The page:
For Immediate Release: July 6, 2017 || Contact: Jan Kruse (jkruse(at) or 617.542.8010

Student Borrower Defense Rules Would Hold Predatory Schools Accountable to Students and Taxpayers

BOSTON – Today, advocates at the National Consumer Law Center applauded a lawsuit by 19 Attorneys General, led by Massachusetts Attorney General Maura Healey, against the U.S. Department of Education for delaying and potentially revoking critical protections for students and taxpayers when students are defrauded by for-profit schools or schools close abruptly. Secretary of Education Betsy DeVos announced that the Department will delay and reexamine the Borrower Defense regulations, which were scheduled to go into effect on July 1. The Borrower Defense rules offer a pathway to discharge of student loans, prevent forced arbitration of fraud claims, and protect taxpayers by ensuring that schools that break the law or shut their doors set aside funds to reimburse their students.


The Department cited a lawsuit filed by California Association of Private Postsecondary Schools (CAPPS), a for-profit school trade group, as grounds for the delay of the Borrower Defense rules. On June 30, the National Consumer Law Center filed a Freedom of Information Act request with the Department requesting disclosure of its communications with CAPPS as the delay will harm students.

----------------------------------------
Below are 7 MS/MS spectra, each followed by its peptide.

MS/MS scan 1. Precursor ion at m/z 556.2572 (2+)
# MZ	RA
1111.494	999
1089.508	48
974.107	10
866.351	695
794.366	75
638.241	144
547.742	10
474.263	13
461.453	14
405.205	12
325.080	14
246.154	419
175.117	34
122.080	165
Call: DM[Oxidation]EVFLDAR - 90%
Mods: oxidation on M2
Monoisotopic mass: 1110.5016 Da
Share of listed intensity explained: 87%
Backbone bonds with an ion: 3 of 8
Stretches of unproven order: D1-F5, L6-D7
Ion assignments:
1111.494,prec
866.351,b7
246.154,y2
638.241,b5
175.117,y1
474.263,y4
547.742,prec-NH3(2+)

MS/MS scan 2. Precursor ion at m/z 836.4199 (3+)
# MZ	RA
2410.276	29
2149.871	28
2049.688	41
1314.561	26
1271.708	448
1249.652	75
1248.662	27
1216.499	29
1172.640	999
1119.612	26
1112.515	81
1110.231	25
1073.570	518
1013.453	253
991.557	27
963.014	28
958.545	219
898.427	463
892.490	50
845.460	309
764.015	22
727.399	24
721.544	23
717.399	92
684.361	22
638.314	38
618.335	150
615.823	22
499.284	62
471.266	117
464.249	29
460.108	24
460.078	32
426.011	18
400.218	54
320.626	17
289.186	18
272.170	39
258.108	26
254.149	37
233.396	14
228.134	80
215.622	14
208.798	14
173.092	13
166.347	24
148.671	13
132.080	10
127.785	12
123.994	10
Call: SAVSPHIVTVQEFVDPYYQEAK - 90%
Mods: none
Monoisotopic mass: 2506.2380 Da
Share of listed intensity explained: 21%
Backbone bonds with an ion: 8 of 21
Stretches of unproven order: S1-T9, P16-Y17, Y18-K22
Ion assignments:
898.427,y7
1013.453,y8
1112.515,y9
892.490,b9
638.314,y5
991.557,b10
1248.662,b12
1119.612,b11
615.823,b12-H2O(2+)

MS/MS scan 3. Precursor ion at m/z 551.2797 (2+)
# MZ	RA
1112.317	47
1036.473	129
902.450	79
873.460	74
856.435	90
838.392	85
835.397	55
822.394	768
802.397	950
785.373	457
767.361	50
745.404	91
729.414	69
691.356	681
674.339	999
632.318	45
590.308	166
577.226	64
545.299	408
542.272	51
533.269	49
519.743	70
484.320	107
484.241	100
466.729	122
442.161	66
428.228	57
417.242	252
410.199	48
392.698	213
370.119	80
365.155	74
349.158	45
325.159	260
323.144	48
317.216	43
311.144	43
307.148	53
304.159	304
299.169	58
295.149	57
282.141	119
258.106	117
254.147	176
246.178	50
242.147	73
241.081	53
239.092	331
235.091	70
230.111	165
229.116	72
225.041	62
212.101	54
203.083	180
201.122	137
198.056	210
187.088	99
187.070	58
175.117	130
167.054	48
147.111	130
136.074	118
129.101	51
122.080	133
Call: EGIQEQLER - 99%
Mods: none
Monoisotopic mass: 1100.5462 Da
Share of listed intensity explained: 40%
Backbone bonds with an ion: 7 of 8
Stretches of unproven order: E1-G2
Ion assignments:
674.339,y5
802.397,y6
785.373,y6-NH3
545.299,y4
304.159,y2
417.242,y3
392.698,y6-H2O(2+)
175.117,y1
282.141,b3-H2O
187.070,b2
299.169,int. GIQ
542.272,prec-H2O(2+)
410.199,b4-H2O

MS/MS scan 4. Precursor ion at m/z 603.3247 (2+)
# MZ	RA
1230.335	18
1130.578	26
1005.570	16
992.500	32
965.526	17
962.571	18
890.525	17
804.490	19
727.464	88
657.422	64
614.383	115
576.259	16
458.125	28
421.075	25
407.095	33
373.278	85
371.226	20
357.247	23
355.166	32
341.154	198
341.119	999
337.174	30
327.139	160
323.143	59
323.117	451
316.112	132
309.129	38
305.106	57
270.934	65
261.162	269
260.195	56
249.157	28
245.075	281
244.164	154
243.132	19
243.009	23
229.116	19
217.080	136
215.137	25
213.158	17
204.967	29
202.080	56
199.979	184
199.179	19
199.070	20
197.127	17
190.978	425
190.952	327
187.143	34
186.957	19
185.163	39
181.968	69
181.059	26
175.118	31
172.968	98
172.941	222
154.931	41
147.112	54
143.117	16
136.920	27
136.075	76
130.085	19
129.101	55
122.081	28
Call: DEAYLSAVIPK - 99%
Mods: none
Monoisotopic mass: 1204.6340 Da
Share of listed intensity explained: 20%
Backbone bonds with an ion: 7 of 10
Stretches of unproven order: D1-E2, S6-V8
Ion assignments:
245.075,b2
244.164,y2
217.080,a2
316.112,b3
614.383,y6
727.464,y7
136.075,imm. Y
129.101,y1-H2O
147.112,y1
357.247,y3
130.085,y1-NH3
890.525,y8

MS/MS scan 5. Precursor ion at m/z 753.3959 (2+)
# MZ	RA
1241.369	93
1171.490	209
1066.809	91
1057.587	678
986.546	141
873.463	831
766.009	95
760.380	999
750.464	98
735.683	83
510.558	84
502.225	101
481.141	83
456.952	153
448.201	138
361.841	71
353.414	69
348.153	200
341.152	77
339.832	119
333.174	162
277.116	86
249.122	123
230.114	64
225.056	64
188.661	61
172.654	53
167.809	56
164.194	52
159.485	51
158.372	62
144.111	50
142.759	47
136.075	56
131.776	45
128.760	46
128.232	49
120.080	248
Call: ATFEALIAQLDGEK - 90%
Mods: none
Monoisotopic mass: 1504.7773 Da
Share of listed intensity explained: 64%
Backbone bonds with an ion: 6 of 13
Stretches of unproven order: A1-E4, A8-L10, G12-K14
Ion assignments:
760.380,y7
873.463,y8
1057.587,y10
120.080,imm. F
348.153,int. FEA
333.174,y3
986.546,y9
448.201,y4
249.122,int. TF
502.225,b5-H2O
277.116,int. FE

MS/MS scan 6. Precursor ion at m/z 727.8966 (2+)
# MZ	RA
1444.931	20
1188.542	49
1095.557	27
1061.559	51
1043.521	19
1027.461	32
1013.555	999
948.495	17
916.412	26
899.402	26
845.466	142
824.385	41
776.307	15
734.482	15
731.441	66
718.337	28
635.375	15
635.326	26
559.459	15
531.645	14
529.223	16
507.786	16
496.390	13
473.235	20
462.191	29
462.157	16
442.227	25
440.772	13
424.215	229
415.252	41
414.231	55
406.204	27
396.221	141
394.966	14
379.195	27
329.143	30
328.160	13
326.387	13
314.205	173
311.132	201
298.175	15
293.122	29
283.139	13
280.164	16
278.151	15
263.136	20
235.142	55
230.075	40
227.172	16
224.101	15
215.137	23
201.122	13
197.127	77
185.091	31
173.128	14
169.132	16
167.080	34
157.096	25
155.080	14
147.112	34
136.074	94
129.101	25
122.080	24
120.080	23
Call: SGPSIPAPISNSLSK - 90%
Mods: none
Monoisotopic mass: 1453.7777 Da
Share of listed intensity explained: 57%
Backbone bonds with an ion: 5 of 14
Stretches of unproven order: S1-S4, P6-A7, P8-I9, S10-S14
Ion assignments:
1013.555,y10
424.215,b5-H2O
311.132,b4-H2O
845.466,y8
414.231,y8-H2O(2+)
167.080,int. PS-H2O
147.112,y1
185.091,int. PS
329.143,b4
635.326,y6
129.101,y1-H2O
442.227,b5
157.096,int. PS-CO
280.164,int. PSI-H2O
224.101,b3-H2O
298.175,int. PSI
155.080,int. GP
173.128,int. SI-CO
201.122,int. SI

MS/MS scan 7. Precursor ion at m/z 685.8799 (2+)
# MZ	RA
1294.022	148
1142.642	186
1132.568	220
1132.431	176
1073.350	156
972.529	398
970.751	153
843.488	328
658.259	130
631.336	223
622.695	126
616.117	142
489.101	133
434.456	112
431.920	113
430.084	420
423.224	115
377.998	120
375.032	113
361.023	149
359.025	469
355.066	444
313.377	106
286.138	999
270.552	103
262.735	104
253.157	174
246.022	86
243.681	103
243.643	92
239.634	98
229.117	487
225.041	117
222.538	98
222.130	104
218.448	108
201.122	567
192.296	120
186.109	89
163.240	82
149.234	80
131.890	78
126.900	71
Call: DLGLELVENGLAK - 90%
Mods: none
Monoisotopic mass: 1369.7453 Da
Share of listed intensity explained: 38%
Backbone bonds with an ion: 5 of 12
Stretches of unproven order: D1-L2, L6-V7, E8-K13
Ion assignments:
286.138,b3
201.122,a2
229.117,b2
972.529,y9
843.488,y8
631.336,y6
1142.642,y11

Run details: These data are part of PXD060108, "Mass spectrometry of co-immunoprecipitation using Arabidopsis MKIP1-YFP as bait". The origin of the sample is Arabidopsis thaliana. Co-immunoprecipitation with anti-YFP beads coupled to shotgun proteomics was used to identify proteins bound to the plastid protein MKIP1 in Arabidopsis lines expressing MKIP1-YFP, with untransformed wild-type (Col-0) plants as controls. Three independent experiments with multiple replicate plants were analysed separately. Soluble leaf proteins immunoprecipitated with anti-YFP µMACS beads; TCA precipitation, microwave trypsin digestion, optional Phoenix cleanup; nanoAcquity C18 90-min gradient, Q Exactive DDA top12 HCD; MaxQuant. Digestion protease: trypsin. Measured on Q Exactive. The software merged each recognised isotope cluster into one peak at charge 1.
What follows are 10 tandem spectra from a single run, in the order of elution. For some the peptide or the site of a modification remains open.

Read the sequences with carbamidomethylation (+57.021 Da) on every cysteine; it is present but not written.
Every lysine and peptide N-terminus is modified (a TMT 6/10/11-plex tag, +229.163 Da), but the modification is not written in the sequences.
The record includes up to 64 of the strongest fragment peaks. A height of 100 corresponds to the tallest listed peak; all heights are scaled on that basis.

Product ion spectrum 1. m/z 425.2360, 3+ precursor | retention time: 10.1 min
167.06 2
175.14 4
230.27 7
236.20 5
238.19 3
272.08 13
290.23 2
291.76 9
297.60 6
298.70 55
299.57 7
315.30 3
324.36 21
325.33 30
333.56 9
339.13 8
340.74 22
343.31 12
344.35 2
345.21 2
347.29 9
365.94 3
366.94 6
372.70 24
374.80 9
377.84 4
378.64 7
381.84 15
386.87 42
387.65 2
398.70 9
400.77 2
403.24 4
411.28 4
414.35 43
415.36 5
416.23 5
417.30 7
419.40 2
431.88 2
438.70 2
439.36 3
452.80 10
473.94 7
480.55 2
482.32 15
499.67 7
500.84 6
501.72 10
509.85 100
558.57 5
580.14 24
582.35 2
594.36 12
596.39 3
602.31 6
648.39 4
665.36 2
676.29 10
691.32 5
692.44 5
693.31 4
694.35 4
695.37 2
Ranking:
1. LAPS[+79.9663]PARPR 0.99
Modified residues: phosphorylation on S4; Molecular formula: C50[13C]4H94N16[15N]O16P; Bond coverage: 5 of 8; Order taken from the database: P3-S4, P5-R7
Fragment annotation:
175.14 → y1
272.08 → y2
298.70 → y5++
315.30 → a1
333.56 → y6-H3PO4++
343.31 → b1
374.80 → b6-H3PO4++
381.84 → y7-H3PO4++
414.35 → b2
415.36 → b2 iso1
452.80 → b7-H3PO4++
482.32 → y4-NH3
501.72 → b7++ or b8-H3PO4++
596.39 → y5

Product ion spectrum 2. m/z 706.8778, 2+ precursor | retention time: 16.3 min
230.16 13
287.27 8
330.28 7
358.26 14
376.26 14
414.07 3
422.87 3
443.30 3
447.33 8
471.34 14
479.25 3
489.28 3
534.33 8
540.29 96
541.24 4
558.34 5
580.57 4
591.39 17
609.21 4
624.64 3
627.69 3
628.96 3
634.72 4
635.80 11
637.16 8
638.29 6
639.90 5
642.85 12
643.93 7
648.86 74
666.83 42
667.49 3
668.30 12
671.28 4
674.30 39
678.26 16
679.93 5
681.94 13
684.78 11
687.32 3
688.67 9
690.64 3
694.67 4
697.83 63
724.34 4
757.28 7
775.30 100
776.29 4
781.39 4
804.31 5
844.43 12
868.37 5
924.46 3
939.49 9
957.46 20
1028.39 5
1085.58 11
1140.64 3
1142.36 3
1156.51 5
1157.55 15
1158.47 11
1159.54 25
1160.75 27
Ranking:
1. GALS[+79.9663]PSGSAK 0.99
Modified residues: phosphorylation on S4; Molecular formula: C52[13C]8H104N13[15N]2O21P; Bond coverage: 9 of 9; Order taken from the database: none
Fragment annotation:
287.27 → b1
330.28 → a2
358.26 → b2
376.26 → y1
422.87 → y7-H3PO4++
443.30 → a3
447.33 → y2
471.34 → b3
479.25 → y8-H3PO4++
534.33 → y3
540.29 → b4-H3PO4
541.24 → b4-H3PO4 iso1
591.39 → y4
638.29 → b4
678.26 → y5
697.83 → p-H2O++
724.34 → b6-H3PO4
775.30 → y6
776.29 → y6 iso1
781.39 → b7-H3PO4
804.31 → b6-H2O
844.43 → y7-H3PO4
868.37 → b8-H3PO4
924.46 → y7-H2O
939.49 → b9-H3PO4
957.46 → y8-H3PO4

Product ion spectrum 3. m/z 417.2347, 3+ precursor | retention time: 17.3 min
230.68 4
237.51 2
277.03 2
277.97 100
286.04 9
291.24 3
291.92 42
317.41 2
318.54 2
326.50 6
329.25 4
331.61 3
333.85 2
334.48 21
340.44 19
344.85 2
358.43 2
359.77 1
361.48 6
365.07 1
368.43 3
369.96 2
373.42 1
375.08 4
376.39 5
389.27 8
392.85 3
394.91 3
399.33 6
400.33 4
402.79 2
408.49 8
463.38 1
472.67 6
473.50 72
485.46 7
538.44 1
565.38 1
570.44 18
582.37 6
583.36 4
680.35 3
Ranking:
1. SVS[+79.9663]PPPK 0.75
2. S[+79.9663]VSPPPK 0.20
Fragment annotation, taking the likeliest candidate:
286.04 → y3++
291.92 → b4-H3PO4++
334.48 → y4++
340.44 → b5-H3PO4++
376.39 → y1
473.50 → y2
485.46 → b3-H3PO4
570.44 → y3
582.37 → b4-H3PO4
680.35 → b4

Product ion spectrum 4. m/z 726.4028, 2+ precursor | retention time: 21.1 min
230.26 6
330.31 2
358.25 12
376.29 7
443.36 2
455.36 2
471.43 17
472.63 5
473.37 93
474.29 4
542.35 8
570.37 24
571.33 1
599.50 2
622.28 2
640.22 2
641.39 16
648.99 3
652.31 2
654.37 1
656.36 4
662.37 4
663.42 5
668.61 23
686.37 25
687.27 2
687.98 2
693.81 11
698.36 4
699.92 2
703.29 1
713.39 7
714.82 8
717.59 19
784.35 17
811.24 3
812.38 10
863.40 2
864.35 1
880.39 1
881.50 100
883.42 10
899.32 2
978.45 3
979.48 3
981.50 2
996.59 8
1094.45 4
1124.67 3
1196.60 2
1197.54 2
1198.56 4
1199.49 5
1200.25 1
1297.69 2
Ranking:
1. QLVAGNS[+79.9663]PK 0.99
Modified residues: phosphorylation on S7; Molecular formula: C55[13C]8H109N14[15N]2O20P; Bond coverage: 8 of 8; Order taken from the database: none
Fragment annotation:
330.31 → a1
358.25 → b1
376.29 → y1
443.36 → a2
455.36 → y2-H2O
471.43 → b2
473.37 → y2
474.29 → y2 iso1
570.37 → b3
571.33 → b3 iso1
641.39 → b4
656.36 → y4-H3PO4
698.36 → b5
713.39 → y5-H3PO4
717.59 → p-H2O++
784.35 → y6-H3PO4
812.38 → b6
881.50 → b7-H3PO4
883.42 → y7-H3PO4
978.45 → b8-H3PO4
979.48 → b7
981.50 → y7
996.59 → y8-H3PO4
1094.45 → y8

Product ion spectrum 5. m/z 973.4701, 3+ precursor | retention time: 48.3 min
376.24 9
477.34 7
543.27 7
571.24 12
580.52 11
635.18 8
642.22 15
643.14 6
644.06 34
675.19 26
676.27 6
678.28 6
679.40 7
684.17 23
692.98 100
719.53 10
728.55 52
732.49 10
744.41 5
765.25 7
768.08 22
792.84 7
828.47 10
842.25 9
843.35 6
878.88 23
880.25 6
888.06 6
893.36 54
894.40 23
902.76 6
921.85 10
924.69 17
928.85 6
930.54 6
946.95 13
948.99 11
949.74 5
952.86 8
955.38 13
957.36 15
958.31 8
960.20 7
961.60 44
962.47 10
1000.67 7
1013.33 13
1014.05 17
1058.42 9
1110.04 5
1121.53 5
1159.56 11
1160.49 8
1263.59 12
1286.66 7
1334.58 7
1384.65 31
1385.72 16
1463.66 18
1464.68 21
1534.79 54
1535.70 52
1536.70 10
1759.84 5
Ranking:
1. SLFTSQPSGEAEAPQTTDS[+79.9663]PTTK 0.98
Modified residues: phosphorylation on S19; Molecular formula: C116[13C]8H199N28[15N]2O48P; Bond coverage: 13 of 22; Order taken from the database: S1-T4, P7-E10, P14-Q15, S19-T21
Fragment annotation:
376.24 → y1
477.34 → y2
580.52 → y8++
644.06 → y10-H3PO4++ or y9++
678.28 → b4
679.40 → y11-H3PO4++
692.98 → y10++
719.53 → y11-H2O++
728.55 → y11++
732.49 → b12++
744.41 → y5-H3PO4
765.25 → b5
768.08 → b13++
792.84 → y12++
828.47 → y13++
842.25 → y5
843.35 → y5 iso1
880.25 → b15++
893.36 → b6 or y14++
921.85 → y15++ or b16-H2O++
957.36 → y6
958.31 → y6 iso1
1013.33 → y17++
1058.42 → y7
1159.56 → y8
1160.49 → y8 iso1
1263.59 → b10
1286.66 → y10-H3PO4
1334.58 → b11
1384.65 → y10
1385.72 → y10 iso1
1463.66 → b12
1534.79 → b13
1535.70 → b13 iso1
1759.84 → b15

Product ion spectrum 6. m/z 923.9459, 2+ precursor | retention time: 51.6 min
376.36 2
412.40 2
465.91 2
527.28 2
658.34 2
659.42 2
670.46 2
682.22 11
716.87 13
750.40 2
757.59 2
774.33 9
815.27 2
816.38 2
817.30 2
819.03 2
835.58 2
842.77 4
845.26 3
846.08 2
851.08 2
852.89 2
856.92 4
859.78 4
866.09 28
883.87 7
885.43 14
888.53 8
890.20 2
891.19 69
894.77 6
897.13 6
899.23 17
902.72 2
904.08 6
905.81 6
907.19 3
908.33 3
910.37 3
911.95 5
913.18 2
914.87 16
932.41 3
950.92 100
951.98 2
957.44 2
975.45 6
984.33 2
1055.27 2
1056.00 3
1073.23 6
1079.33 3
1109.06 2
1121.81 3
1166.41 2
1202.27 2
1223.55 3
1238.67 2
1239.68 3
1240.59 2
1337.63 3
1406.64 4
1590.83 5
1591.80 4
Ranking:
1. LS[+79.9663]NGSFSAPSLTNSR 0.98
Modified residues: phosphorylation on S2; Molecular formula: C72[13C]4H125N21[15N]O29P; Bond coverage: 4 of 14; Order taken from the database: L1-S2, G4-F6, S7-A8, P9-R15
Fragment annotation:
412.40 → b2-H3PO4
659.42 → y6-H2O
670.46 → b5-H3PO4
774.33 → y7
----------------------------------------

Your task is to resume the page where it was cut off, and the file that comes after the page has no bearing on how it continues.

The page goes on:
“It is outrageous that Secretary DeVos chose to block rules that protect students, veterans, and taxpayers when schools like for-profit Corinthian Colleges or ITT Technical Institutes engage in fraud or abruptly close,” said Persis Yu, director of the National Consumer Law Center’s Student Loan Borrower Assistance Project. “We are encouraged to see so many Attorneys General take a strong stand against the Department’s delay of the rules and standing up for students harmed by predatory and abusive schools. We hope this lawsuit will result in an end to the delay and the immediate implementation of the Borrower Defense rules. These critical rules also ensure that schools receiving federal aid cannot deny students’ the right to their day in court. Many companies try to sidestep the courts by using a rip-off clause to force students into the secretive, biased arbitration system.”

National Consumer Law Center attorney Joanna Darcus described the importance of the Borrower Defense and Gainful Employment rules (which the Department has also delayed and will reexamine) in a new blog post. The Gainful Employment rule holds schools that receive federal student aid accountable by ensuring graduates are prepared for well-paying jobs in their fields. The Department of Education said it will reopen negotiations of these critical student protections with public comments due on Wednesday, July 12.